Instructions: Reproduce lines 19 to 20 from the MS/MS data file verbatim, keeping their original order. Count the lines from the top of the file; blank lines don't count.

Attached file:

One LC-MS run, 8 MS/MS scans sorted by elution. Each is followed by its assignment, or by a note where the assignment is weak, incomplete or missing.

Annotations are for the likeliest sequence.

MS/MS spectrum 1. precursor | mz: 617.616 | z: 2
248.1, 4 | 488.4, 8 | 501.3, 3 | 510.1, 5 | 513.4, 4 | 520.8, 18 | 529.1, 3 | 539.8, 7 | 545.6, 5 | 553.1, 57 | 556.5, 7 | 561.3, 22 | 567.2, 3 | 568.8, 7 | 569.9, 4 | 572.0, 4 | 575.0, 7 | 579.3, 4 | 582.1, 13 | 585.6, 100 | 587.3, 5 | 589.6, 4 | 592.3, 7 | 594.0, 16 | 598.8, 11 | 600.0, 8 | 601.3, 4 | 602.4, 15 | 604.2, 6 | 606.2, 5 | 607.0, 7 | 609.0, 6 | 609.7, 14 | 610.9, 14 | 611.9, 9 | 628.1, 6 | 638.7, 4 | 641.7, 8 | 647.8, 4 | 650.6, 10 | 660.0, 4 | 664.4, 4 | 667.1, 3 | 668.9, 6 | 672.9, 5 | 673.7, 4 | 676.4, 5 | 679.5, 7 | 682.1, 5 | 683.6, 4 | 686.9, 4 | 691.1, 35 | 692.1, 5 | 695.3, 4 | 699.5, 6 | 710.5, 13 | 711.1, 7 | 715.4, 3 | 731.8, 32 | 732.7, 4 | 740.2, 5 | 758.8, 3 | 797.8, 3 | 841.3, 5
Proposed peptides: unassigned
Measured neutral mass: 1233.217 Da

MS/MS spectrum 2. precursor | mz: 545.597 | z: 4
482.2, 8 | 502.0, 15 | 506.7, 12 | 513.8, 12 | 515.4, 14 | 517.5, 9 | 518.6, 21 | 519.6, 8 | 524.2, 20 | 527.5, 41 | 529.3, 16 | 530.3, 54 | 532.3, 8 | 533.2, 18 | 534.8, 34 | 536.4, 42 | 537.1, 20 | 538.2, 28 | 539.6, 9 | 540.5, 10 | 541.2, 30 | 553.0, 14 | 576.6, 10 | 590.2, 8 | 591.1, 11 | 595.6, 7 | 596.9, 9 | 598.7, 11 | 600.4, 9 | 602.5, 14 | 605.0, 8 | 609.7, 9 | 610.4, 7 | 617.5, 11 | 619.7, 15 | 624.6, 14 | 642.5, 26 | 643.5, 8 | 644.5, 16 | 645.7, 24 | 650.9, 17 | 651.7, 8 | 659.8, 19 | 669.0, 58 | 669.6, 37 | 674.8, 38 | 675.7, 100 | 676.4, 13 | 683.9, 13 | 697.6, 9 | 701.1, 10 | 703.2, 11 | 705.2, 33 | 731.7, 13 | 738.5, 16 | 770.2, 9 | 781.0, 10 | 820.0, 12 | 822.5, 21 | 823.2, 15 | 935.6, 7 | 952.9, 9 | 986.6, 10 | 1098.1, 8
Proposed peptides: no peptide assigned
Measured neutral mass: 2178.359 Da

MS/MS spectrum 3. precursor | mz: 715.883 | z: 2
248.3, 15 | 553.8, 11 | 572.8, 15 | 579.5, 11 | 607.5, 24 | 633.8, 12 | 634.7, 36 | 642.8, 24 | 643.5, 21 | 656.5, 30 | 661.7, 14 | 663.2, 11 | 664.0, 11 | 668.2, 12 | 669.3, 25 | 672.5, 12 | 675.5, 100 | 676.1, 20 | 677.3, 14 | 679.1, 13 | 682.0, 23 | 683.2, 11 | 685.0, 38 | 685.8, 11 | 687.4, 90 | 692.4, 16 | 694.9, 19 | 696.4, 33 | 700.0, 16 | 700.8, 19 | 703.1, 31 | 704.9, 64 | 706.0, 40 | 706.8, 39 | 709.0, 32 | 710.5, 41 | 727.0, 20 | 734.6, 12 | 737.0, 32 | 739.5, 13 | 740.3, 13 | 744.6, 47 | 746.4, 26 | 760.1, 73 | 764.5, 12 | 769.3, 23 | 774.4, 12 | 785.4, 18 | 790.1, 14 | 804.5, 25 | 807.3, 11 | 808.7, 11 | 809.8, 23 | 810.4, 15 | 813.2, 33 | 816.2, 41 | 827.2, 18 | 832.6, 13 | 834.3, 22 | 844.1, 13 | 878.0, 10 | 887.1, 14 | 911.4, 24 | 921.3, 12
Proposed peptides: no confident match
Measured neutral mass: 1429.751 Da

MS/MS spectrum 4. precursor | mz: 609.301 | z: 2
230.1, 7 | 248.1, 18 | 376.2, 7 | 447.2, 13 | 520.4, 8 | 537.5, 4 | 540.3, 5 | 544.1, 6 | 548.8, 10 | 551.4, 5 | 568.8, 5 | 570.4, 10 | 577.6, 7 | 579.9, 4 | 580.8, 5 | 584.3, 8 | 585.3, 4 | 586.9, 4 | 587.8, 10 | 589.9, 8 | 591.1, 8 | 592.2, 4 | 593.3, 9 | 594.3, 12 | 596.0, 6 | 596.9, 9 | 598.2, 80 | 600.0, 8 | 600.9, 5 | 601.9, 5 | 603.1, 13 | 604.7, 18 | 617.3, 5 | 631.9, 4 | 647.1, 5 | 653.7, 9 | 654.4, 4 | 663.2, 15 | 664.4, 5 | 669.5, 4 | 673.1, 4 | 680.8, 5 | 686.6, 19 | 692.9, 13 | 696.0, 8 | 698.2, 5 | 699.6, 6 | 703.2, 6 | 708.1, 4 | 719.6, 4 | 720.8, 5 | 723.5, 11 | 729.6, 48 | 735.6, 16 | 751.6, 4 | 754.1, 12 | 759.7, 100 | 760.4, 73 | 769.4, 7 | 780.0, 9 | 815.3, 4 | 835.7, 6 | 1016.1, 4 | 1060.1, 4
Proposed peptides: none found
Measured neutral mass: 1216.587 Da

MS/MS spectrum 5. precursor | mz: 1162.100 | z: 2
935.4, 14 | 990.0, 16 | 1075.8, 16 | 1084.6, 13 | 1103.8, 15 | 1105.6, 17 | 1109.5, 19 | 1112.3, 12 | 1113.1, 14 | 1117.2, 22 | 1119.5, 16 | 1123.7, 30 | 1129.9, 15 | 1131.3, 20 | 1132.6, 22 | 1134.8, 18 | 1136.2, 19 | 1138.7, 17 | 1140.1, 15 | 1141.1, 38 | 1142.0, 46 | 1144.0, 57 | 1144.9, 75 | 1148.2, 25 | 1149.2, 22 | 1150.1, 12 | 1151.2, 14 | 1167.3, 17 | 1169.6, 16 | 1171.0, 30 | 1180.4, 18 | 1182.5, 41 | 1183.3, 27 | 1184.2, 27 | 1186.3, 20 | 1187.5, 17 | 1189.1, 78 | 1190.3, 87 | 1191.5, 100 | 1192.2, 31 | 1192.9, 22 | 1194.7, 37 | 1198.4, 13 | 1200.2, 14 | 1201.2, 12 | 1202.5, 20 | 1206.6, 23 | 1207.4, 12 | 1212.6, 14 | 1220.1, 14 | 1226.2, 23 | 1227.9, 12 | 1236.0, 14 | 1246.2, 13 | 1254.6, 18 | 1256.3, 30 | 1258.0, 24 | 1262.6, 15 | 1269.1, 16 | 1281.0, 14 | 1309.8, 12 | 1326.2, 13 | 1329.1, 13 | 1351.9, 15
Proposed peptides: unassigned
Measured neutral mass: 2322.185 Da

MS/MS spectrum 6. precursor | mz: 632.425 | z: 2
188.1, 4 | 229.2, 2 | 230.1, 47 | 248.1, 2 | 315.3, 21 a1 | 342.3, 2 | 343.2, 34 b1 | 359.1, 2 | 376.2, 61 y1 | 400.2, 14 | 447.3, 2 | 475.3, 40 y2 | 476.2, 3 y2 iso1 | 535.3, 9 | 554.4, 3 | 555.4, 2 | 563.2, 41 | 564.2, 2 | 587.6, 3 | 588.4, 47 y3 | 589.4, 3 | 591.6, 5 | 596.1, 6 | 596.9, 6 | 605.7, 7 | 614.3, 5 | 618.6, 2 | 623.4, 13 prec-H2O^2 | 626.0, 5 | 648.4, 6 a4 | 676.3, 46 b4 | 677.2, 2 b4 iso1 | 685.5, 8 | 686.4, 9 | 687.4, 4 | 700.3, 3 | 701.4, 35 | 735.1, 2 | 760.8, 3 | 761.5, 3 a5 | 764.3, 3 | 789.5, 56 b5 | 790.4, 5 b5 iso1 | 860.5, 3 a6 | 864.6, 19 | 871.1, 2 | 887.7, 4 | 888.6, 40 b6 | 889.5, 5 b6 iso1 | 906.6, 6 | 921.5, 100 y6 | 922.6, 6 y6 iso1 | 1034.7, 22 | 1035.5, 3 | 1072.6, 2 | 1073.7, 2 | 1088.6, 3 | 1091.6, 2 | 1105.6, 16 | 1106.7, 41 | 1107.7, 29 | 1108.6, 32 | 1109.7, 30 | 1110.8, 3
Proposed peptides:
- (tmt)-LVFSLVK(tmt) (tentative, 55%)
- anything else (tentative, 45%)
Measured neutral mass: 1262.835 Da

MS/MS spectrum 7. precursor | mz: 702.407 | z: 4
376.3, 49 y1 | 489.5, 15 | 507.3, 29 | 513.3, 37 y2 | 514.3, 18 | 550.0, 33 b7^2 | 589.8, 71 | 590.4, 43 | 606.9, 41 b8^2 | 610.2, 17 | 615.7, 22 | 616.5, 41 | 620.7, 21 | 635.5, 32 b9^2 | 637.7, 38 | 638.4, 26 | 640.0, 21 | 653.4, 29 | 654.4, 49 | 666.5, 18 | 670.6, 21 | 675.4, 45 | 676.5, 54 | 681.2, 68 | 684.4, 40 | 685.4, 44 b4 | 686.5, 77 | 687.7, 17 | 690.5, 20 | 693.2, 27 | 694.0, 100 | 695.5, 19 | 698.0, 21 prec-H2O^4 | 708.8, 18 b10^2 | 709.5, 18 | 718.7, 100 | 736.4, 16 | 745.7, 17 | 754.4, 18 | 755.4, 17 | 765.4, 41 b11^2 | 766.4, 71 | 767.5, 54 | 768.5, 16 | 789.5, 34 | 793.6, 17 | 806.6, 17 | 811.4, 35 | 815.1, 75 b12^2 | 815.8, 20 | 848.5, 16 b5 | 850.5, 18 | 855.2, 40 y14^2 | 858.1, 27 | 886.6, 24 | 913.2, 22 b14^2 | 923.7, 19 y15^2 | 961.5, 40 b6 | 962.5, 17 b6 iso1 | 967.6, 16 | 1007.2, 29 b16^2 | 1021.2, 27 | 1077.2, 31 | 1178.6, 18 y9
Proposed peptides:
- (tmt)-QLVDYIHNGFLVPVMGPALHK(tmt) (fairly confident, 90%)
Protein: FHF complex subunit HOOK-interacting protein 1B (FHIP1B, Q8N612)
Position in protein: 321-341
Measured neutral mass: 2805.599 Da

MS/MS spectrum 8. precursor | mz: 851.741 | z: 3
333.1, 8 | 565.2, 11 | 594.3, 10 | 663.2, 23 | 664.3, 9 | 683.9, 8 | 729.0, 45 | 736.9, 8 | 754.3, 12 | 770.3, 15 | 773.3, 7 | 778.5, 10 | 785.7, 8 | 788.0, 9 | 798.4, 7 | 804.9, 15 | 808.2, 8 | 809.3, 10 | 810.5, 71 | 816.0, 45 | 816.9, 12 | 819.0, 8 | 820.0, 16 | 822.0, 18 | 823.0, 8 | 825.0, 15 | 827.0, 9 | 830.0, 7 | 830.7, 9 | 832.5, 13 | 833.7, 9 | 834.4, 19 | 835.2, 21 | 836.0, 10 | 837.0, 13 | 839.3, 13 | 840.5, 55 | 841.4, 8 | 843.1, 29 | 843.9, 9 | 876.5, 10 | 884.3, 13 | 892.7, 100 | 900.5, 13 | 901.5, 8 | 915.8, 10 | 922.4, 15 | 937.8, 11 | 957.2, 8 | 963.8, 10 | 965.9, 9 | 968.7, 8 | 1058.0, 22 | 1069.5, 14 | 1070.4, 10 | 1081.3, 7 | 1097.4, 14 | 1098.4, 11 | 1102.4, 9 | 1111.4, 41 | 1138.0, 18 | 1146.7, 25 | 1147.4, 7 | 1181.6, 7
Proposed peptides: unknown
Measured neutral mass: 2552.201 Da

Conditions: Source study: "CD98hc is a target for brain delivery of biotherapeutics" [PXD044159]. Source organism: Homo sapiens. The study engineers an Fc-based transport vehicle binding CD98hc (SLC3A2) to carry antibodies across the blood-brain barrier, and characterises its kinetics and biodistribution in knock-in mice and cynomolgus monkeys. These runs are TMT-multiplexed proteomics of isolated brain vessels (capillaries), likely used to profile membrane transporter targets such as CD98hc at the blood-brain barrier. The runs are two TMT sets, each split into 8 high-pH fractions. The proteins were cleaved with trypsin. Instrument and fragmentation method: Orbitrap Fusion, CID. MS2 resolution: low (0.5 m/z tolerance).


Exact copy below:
MS/MS spectrum 5. precursor | mz: 1162.100 | z: 2
935.4, 14 | 990.0, 16 | 1075.8, 16 | 1084.6, 13 | 1103.8, 15 | 1105.6, 17 | 1109.5, 19 | 1112.3, 12 | 1113.1, 14 | 1117.2, 22 | 1119.5, 16 | 1123.7, 30 | 1129.9, 15 | 1131.3, 20 | 1132.6, 22 | 1134.8, 18 | 1136.2, 19 | 1138.7, 17 | 1140.1, 15 | 1141.1, 38 | 1142.0, 46 | 1144.0, 57 | 1144.9, 75 | 1148.2, 25 | 1149.2, 22 | 1150.1, 12 | 1151.2, 14 | 1167.3, 17 | 1169.6, 16 | 1171.0, 30 | 1180.4, 18 | 1182.5, 41 | 1183.3, 27 | 1184.2, 27 | 1186.3, 20 | 1187.5, 17 | 1189.1, 78 | 1190.3, 87 | 1191.5, 100 | 1192.2, 31 | 1192.9, 22 | 1194.7, 37 | 1198.4, 13 | 1200.2, 14 | 1201.2, 12 | 1202.5, 20 | 1206.6, 23 | 1207.4, 12 | 1212.6, 14 | 1220.1, 14 | 1226.2, 23 | 1227.9, 12 | 1236.0, 14 | 1246.2, 13 | 1254.6, 18 | 1256.3, 30 | 1258.0, 24 | 1262.6, 15 | 1269.1, 16 | 1281.0, 14 | 1309.8, 12 | 1326.2, 13 | 1329.1, 13 | 1351.9, 15